In the eighteenth and nineteenth century, those involved with diet and food preparation paid close attention to medical and scientific advances. Professional cooks and home economists, eager to incorporate science into everyday living, wrote numerous books and articles to educate housewives on the latest nutrition discoveries.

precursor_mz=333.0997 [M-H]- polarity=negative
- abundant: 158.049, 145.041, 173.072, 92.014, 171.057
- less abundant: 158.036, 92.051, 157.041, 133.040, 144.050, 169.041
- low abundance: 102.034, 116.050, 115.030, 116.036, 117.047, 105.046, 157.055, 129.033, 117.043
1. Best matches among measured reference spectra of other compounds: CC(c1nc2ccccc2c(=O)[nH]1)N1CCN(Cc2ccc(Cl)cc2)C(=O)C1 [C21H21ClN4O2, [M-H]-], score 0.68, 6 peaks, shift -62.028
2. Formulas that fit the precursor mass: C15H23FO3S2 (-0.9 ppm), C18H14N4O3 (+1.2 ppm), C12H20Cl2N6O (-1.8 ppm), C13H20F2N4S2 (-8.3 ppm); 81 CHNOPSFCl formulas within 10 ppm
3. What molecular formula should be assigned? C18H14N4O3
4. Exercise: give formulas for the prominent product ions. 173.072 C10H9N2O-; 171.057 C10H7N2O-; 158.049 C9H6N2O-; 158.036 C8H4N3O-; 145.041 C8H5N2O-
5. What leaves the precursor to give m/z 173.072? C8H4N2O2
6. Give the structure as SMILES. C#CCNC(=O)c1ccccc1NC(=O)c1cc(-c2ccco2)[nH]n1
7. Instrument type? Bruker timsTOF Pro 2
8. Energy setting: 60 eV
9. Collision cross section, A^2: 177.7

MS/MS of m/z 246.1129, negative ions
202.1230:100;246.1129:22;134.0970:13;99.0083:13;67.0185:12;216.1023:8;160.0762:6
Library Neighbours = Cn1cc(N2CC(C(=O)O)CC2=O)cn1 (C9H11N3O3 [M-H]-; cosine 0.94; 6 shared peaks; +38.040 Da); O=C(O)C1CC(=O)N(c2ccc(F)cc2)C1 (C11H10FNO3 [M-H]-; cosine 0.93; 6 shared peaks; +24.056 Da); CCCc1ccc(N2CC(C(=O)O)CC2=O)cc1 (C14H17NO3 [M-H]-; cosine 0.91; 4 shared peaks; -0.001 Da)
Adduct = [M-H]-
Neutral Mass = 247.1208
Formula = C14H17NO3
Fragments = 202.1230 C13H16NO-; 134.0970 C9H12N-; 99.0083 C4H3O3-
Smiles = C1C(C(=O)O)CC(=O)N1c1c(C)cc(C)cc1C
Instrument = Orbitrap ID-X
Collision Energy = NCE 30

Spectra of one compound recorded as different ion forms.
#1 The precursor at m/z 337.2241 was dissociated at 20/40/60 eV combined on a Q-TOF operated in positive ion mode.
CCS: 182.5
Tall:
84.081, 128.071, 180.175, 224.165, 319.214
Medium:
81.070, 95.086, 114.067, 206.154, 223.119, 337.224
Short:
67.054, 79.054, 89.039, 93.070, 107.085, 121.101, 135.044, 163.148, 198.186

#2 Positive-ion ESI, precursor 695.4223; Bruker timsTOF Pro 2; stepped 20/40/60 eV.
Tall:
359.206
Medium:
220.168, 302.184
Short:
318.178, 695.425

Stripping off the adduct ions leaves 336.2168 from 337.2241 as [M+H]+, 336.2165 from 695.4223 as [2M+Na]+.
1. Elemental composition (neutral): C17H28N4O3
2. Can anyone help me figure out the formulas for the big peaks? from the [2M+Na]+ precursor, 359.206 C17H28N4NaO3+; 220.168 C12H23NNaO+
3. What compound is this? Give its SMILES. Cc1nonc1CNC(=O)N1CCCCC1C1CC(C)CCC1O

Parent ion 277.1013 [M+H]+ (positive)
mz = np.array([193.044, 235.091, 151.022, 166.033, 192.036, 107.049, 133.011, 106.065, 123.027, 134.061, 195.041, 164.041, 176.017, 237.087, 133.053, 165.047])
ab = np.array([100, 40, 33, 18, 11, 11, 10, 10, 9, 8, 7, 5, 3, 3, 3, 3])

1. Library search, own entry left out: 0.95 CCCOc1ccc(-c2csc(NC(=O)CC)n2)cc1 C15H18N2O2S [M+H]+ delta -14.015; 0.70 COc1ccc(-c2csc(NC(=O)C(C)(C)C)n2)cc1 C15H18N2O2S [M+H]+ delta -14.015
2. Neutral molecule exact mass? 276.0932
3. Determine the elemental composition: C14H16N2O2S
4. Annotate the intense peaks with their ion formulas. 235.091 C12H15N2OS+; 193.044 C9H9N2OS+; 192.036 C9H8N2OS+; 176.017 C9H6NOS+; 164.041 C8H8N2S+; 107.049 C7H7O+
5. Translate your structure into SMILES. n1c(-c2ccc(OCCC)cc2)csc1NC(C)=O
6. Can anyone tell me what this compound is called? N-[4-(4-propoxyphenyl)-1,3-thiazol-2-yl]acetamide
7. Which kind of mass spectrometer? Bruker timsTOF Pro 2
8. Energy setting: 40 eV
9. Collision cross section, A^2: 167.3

At the same time, health educators incorporated new information into textbooks, which informed students of the basics of nutrition. Women and girls were taught this information in secondary-school classes on cooking, infant care, and home economics. Many of the pioneers in these fields were women who specialized in making scientific and housekeeping information available to the general public.